Saturday, December 26, 2015

Under the Christmas tree, the beach! This season's communising measures...


Happy Christmas fellow wage-slaves! I'm re-reading this Endnotes #2 text and wanted to share a great segment from it:

"The theory of communisation emerged as a critique of various conceptions of the revolution inherited from both the 2nd and 3rd International Marxism of the workers’ movement, as well as its dissident tendencies and oppositions. The experiences of revolutionary failure in the first half of the 20th century seemed to present as the essential question, whether workers can or should exercise their power through the party and state (Leninism, the Italian Communist Left), or through organisation at the point of production (anarcho-syndicalism, the Dutch-German Communist Left).

On the one hand some would claim that it was the absence of the party — or of the right kind of party — that had led to revolutionary chances being missed in Germany, Italy or Spain, while on the other hand others could say that it was precisely the party, and the “statist,” “political” conception of the revolution, that had failed in Russia and played a negative role elsewhere.

Those who developed the theory of communisation rejected this posing of revolution in terms of forms of organisation, and instead aimed to grasp the revolution in terms of its content.

Communisation implied a rejection of the view of revolution as an event where workers take power followed by a period of transition: instead it was to be seen as a movement characterised by immediate communist measures (such as the free distribution of goods) both for their own merit, and as a way of destroying the material basis of the counter-revolution.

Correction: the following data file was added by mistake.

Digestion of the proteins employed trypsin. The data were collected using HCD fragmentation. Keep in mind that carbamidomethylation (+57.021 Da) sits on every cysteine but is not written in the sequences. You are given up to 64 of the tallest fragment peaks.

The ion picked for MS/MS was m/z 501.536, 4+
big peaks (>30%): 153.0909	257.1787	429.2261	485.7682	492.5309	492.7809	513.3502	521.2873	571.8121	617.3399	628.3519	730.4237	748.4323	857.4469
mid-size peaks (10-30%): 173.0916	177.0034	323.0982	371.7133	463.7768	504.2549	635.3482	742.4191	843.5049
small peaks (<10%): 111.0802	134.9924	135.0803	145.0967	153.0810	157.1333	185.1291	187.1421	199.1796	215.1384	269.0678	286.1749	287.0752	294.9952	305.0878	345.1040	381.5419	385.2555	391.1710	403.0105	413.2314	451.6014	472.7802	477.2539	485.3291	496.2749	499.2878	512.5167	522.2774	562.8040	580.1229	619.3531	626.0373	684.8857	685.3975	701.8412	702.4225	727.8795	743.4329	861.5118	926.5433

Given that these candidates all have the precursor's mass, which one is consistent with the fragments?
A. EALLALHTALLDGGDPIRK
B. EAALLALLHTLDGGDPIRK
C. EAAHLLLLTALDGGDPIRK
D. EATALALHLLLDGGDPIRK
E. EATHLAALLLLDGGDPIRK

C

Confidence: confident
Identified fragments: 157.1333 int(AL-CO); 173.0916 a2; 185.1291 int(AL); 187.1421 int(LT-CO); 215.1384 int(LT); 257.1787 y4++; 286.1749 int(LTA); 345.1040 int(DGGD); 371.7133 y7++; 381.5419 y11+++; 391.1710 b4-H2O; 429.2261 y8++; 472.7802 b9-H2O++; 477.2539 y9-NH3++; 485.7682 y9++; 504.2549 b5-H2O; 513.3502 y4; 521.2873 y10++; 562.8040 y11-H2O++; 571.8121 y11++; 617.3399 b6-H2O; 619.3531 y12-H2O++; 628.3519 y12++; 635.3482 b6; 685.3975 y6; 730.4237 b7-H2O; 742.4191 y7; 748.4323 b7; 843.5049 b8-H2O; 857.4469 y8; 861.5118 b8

If, after a revolution, the bourgeoisie is expropriated but workers remain workers, producing in separate enterprises, dependent on their relation to that workplace for their subsistence, and exchanging with other enterprises, then whether that exchange is self-organised by the workers or given central direction by a “workers’ state” means very little: the capitalist content remains, and sooner or later the distinct role or function of the capitalist will reassert itself.

By contrast, the revolution as a communising movement would destroy — by ceasing to constitute and reproduce them — all capitalist categories: exchange, money, commodities, the existence of separate enterprises, the state and — most fundamentally — wage labour and the working class itself."

So what the hell are 'communist measures'? There's a text on communist measures here, but one Libcom posters note that:

'communisation is a movement at the level of the totality'. So it's not a question of particular acts being communising, and enough of them adding up to communism/revolution, but that acts take on a communising character depending on the movement of which they're a part. This is all a bit abstract, so I'll give an example.

Let's imagine a single factory closes down, and is occupied, taken over and self-managed by its workers. This may or may not be a good thing; I doubt many communisation theorists, even those most critical of self-management would begrudge workers trying to survive, though some argue occupying to demand a higher severance package would be a better approach than assuming management of a failing firm. But a single act like this doesn't challenge the totality of capitalist relations, it would just swap a vertically managed firm for a horizontally managed one, leaving the 'totality' unchanged.